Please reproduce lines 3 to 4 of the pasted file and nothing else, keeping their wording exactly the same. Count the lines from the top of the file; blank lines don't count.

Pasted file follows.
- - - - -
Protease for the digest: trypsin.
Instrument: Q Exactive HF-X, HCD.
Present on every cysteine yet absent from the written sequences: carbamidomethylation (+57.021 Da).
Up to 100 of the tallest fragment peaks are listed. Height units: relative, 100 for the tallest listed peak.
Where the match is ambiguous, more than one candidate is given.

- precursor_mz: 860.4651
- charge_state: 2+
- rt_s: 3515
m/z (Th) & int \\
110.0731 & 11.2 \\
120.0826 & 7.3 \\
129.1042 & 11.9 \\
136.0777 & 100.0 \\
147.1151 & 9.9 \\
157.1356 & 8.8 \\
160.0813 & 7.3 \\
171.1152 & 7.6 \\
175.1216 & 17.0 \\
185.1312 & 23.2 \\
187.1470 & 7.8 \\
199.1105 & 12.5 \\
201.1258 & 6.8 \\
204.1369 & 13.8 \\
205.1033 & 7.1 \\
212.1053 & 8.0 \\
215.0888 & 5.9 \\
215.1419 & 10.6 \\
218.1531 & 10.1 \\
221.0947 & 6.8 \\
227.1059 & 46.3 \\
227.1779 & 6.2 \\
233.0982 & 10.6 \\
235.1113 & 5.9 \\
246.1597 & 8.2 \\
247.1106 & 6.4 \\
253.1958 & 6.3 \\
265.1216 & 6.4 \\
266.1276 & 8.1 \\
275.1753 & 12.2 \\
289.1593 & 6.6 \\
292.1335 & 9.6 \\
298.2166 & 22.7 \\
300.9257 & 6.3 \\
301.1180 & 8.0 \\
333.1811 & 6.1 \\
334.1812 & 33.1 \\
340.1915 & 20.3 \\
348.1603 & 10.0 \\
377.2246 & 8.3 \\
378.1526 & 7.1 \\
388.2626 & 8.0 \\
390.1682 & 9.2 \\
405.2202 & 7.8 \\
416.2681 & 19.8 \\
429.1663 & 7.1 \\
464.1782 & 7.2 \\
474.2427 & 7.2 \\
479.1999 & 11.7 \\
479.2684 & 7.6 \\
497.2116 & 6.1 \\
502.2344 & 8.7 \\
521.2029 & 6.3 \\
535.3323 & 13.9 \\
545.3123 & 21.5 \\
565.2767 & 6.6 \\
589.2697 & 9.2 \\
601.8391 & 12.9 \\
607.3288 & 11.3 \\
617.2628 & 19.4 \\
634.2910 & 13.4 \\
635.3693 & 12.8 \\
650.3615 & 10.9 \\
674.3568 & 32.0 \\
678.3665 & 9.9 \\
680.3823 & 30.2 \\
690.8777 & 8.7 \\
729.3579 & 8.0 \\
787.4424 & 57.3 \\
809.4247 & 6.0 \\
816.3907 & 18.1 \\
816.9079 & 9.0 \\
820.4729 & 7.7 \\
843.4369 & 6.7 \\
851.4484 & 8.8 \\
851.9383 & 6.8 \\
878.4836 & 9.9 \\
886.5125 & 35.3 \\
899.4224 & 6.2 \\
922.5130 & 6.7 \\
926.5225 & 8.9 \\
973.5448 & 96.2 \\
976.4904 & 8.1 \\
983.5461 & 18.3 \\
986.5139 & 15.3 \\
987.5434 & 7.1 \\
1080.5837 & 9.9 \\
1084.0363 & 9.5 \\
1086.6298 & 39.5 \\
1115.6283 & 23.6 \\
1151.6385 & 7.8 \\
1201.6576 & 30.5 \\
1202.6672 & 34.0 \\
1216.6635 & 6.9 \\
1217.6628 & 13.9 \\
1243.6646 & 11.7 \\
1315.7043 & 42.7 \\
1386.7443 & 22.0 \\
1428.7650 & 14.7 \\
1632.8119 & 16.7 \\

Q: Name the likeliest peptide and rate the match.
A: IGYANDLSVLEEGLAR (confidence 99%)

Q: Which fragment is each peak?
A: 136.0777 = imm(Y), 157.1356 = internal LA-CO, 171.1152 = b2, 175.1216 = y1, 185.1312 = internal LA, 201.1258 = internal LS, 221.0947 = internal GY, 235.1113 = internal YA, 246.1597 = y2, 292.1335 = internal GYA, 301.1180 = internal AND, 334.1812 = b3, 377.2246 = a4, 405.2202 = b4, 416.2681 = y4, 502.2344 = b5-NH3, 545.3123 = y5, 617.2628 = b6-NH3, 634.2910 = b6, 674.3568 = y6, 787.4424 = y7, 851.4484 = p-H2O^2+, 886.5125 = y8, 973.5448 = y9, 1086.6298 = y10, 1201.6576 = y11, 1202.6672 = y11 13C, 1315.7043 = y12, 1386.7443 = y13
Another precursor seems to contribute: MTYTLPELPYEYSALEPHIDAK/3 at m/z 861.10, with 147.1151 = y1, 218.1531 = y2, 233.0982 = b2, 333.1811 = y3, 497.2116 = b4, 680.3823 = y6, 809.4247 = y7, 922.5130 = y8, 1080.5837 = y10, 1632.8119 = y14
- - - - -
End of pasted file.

Present on every cysteine yet absent from the written sequences: carbamidomethylation (+57.021 Da).
Up to 100 of the tallest fragment peaks are listed. Height units: relative, 100 for the tallest listed peak.